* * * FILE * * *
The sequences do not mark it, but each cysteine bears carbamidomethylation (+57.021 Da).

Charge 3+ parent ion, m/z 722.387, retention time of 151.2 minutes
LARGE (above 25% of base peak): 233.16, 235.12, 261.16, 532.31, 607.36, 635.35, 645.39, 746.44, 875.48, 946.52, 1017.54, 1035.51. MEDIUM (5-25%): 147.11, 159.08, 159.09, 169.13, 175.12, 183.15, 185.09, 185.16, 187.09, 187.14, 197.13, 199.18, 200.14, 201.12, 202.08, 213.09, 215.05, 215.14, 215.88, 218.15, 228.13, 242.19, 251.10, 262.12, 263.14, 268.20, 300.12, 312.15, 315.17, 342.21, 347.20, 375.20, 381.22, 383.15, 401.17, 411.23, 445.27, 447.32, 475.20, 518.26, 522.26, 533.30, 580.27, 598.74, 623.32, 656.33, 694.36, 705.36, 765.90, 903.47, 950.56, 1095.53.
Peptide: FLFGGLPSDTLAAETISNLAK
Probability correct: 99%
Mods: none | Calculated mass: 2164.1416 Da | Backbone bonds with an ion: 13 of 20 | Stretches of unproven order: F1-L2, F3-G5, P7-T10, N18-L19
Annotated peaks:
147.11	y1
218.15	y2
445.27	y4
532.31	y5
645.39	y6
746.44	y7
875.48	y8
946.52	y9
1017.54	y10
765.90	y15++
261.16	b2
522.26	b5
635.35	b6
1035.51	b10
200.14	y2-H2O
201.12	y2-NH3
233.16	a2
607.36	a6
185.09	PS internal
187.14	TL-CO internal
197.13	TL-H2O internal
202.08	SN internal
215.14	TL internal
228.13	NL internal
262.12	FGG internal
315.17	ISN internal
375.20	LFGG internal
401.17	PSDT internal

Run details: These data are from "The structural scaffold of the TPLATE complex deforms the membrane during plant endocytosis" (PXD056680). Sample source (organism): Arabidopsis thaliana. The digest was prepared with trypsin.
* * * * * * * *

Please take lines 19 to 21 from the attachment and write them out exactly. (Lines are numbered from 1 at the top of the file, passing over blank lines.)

522.26	b5
635.35	b6
1035.51	b10